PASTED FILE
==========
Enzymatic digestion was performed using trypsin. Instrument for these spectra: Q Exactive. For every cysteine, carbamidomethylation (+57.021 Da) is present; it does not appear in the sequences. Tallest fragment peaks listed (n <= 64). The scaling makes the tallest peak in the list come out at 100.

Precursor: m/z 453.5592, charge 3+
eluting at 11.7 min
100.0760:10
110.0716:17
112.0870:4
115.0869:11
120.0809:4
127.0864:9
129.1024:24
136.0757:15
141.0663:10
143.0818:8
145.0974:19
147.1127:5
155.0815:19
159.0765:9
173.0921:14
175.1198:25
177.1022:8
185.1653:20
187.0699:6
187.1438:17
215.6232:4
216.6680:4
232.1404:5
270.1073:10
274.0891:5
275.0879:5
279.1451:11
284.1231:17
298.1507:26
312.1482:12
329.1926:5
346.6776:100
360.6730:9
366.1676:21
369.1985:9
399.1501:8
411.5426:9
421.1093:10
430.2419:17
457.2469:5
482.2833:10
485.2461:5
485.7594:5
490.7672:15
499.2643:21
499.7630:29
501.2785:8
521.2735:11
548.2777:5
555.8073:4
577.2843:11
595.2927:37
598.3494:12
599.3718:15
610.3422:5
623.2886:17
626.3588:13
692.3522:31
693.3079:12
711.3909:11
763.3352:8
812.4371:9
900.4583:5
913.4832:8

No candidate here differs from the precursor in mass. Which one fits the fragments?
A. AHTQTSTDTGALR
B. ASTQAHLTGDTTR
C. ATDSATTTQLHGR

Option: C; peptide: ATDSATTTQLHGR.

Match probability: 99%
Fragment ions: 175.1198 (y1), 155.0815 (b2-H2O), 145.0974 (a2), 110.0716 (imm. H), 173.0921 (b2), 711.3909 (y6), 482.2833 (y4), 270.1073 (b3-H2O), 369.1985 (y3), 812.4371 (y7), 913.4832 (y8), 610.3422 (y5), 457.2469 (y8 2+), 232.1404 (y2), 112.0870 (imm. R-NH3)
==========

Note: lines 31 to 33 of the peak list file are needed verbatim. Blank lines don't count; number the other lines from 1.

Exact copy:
284.1231:17
298.1507:26
312.1482:12